Pocket Paragons: AEGIS [Micro]

Base price: $25.
2 players. You can buy a solo mode.
Play time: < 15 minutes.
BGG | Board Game Atlas
Buy directly!
Logged plays: 6 

Full disclosure: A review copy of Pocket Paragons: AEGIS was provided by Solis Game Studio.

Alright, we’re almost through all of the main Pocket Paragons sets! Just in time for more to come out, but, hey, something to look forward to! I think there will be some tweaks made between now and then, so some of these sets might be a bit out of date, but bear with me. I think there won’t be major gameplay changes. Either way, there’s a lot to cover, so that’s why we’re doing another micro review! I mean, functionally, the core gameplay loop is the same as Pocket Paragons: Origins, these cards just have some new abilities specific to them and the AEGIS crossover. Let’s find out more about it!

In Pocket Paragons: AEGIS, your favorite combining robots have found their way to the world of Pocket Paragons! There may be a bit less combining (sadly) than the original game, but that doesn’t mean there aren’t fights to be won! Adapt, learn, strategize, and execute (sometimes in more ways than one) if you want to pull off a win. In Pocket Paragons, that always means reading your opponent’s moves and trying to counter, stun, or just hit them as hard as you can. As you do, you’ll collect the energy you need to pull off your Ultimate Move, which might just be what you need to turn the tide! Either way, be careful; if you let your guard down to refresh your spent abilities, your opponent might exploit that downtime and just execute you on the spot! Can your many combining robots turn the tide in your favor?

Overall: 7.5 / 10

Overall, I like the Pocket Paragons system a lot, and I enjoyed Pocket Paragons: AEGIS. As is the nature of numerical reviews, you eventually end up in a spot where you have to rate one as the lowest of the set, and I suppose AEGIS is there, for me (though you’ll note that I still enjoyed it!). Why is that? Certainly not the theme — I’m actually familiar with the AEGIS board game and enjoyed it. I think some of the complexity bled over into the AEGIS set, however, making it a bit less new-player-friendly than the other sets I’ve gotten to tool around with. That said, there are some very fun abilities in this one, particularly Ainer / ARK-150’s ability that, when finally activated, means you never have to use a Recharge again (meaning that, in all likelihood, you cannot be Executed). Whether or not you survive long enough to pull it off is an entirely different story, I suppose.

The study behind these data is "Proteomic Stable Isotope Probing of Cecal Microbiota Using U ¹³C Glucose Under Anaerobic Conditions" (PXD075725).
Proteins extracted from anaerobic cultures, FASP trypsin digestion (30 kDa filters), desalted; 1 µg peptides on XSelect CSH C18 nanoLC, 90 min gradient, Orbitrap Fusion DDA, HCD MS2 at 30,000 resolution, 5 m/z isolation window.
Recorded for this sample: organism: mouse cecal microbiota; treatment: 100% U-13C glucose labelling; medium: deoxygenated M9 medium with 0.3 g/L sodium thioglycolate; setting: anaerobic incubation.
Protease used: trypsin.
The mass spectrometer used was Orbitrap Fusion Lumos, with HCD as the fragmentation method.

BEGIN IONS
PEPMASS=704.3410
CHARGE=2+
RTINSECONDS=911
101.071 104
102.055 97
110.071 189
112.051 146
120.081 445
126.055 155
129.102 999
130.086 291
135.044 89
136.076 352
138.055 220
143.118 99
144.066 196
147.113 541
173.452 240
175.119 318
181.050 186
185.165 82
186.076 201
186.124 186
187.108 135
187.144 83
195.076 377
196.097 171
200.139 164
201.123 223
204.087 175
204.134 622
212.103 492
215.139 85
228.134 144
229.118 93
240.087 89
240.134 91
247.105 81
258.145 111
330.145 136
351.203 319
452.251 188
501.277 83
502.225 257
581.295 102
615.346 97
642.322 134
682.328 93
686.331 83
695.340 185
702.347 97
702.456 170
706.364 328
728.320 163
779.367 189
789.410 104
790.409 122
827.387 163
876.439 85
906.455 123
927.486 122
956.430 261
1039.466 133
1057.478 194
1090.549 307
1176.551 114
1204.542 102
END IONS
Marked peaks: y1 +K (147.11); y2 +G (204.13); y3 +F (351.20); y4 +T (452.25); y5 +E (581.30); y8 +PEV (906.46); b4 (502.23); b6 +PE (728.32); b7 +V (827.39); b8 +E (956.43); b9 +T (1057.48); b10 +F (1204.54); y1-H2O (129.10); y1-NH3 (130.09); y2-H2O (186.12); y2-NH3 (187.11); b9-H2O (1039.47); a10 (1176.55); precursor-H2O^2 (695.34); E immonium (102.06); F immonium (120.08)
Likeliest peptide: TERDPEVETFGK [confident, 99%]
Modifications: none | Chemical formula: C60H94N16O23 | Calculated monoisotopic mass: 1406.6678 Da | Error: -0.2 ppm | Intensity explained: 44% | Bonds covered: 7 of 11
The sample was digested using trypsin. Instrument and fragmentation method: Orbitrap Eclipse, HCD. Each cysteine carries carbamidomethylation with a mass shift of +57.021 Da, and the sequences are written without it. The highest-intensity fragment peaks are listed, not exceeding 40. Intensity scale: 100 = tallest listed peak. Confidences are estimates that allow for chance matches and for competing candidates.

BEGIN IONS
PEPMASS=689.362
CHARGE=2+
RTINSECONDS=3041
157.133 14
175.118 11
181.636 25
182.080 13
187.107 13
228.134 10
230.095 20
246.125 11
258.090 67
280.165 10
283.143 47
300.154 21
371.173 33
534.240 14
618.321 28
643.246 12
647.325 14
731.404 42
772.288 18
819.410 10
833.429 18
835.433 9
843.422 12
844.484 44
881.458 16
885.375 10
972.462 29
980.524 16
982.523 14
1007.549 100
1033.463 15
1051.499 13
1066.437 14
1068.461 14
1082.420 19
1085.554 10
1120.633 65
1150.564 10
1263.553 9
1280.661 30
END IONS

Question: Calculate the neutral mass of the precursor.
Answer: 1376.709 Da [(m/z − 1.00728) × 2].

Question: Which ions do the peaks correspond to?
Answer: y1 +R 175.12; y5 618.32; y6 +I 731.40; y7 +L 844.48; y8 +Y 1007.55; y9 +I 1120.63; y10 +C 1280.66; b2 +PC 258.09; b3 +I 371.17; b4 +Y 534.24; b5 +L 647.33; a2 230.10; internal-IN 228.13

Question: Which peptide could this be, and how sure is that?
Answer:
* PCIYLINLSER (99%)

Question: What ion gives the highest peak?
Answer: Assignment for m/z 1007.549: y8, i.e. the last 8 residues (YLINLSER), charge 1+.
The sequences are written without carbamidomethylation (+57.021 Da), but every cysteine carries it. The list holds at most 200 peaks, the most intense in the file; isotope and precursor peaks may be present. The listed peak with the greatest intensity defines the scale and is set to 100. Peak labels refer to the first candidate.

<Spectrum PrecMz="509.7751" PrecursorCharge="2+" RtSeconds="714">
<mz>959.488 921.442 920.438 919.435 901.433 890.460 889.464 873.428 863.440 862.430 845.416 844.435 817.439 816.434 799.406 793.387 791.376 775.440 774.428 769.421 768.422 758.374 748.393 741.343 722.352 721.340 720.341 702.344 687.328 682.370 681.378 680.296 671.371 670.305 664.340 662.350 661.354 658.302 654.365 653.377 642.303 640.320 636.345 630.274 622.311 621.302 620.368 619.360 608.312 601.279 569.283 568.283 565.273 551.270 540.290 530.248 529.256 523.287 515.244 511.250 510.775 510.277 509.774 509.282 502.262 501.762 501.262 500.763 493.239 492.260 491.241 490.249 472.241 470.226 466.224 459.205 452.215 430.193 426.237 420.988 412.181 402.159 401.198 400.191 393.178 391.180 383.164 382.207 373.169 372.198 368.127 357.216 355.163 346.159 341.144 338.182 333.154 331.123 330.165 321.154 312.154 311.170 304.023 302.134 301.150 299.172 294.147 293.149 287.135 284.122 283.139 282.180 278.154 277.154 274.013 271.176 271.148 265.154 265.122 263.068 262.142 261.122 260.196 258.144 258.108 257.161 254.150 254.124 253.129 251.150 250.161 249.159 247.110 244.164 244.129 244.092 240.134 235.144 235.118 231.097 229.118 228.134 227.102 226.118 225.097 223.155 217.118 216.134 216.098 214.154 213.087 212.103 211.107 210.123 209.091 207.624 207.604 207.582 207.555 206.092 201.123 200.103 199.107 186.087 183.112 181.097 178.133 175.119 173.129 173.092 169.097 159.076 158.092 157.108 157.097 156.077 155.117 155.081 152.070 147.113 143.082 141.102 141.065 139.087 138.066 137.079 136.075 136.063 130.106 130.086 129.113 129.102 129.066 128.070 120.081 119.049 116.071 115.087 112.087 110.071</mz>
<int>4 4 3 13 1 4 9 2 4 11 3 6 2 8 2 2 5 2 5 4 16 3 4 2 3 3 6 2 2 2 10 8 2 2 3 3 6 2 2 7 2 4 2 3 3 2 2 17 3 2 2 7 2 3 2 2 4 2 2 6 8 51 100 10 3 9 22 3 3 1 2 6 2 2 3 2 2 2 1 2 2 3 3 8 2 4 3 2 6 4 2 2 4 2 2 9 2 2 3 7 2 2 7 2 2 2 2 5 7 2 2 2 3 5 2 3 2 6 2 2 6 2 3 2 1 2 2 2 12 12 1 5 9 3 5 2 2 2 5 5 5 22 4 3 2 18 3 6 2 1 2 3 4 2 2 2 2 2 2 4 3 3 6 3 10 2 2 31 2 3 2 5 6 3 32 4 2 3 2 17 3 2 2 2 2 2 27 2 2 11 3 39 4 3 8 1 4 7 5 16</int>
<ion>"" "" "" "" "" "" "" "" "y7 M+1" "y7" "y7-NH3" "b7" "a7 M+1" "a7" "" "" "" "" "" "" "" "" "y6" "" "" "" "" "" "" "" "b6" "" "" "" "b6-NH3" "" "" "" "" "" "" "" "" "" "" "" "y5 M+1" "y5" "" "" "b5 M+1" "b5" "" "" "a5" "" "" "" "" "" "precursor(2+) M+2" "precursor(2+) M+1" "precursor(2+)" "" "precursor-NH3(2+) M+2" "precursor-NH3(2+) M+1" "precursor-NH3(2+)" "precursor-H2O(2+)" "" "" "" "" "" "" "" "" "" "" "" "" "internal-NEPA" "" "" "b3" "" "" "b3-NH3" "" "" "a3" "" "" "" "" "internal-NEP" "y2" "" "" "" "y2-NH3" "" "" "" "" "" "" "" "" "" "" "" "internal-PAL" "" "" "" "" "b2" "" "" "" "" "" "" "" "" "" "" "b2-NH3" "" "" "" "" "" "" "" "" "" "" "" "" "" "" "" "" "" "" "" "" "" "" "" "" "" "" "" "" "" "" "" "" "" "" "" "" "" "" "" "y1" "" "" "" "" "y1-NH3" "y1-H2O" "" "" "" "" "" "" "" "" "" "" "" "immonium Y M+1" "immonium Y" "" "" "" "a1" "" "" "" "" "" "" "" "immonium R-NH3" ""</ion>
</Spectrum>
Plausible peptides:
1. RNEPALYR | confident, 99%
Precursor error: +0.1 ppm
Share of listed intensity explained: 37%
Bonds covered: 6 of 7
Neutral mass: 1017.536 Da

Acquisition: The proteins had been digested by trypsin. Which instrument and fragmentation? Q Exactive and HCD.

The core of Pocket Paragons: AEGIS leans a bit more towards that complexity, even though the characters are still sorted along the same complexity axes as other sets. I’ve taken some time to actually try Pocket Paragons with new players every time, and I think this is the one that the new player struggled the most with. I imagine there are other factors going into it, but figuring out when certain abilities activated and how seemed a bit more challenging. The other sets have their complex characters, but on the whole I’ve seen more success introducing the game to new players with those sets than I have with AEGIS. That all said, I really enjoy the theme of combining robots, and it’s always nice to see characters I recognize back from that game. Plus, I’m pretty sure I can get almost all of these sets into one box, so, easy storage, to boot! If you’re a fan of AEGIS, you enjoy the Pocket Paragons series, or you just are looking for a two-player dueling game with a bit of back-and-forth to it, you’ll probably enjoy the Pocket Paragons: AEGIS set! I’m looking forward to some more games with it.

If you enjoyed this review and would like to support What’s Eric Playing? in the future, please check out my Patreon. Thanks for reading!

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